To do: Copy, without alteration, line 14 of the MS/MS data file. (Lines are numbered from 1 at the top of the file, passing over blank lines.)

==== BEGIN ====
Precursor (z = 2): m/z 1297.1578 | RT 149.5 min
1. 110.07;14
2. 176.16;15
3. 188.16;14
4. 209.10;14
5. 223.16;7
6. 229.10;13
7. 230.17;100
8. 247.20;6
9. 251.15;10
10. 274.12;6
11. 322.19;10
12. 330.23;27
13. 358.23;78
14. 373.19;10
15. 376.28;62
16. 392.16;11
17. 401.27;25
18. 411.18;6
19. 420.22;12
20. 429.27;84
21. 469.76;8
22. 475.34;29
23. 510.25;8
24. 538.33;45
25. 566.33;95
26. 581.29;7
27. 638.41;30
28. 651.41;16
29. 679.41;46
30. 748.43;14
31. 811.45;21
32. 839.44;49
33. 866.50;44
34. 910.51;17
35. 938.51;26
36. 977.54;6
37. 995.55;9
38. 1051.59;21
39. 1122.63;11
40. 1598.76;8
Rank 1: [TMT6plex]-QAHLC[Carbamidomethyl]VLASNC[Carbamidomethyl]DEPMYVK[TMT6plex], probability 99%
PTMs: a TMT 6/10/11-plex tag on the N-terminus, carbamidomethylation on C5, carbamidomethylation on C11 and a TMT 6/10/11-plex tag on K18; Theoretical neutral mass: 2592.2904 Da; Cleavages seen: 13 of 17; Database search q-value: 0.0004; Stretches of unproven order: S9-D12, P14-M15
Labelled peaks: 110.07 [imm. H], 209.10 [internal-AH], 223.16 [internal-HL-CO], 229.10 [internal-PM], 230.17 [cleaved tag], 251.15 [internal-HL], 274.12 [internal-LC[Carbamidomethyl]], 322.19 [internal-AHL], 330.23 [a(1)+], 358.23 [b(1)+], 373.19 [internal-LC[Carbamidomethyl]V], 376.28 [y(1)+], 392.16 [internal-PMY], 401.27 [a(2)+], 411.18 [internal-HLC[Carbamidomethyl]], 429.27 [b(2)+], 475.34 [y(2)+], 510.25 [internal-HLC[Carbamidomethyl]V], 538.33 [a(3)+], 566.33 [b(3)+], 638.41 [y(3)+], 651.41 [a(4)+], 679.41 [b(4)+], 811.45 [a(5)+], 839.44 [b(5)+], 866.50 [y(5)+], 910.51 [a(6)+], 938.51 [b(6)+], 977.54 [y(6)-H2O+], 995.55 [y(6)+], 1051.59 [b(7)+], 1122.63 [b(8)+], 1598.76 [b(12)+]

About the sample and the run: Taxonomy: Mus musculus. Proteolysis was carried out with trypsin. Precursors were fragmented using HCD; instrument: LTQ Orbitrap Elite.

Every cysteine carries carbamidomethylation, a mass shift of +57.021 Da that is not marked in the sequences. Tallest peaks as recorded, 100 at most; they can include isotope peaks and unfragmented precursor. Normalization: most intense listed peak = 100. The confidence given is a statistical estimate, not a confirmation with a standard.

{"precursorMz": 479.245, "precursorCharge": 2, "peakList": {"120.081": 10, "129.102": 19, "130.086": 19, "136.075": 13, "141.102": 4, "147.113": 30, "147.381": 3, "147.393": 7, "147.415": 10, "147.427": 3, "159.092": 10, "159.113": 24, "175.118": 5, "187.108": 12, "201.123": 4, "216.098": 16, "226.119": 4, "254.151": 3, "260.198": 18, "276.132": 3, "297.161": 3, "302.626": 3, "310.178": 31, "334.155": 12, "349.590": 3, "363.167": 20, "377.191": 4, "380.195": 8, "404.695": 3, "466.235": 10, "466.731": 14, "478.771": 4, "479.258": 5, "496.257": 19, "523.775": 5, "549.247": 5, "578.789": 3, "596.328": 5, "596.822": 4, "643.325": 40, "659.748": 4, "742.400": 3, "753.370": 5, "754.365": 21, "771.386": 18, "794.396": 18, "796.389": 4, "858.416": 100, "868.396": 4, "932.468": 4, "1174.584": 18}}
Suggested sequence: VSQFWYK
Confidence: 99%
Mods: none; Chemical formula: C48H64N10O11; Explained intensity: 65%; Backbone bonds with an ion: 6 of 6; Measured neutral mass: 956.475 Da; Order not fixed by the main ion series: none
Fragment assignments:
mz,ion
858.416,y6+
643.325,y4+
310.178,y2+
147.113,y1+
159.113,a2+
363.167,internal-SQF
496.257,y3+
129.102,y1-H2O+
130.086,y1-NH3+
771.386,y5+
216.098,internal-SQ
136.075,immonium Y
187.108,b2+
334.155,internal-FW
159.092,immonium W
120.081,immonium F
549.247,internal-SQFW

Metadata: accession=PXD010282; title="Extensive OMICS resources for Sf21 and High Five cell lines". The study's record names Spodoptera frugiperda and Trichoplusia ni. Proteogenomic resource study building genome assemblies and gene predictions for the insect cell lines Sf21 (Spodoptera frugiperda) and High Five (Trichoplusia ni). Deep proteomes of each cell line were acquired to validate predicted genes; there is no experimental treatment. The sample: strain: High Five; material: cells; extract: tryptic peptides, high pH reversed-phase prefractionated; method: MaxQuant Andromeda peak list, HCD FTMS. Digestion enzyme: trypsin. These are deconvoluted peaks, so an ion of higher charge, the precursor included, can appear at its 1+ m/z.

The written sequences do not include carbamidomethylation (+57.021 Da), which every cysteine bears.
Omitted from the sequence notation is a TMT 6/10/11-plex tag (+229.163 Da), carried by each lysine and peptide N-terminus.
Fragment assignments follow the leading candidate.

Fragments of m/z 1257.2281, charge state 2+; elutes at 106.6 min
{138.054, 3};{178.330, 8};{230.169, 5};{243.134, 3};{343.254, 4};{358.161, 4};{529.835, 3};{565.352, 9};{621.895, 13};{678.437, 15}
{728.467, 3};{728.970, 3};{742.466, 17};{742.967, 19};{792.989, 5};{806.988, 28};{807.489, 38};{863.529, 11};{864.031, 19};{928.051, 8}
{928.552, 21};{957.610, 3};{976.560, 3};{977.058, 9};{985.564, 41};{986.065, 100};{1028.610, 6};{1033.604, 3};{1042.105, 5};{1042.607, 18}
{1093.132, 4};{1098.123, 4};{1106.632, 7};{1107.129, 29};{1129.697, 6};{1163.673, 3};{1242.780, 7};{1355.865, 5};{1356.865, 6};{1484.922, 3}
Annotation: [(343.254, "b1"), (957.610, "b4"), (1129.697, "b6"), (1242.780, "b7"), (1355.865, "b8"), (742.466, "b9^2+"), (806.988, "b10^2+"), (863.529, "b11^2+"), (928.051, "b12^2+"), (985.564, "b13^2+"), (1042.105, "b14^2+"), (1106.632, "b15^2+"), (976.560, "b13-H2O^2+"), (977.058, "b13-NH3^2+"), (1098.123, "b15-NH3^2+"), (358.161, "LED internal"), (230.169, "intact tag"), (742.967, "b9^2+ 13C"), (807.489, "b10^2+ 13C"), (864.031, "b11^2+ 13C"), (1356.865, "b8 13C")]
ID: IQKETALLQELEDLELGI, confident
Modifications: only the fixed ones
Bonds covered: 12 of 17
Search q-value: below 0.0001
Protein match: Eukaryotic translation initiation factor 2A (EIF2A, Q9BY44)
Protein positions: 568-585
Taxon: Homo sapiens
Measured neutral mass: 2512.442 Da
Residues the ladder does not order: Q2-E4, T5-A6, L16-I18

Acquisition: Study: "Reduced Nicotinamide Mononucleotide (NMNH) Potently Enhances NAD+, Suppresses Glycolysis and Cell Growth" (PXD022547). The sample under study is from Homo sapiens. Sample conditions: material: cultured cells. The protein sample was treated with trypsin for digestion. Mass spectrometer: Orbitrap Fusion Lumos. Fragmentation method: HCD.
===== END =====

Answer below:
13. 358.23;78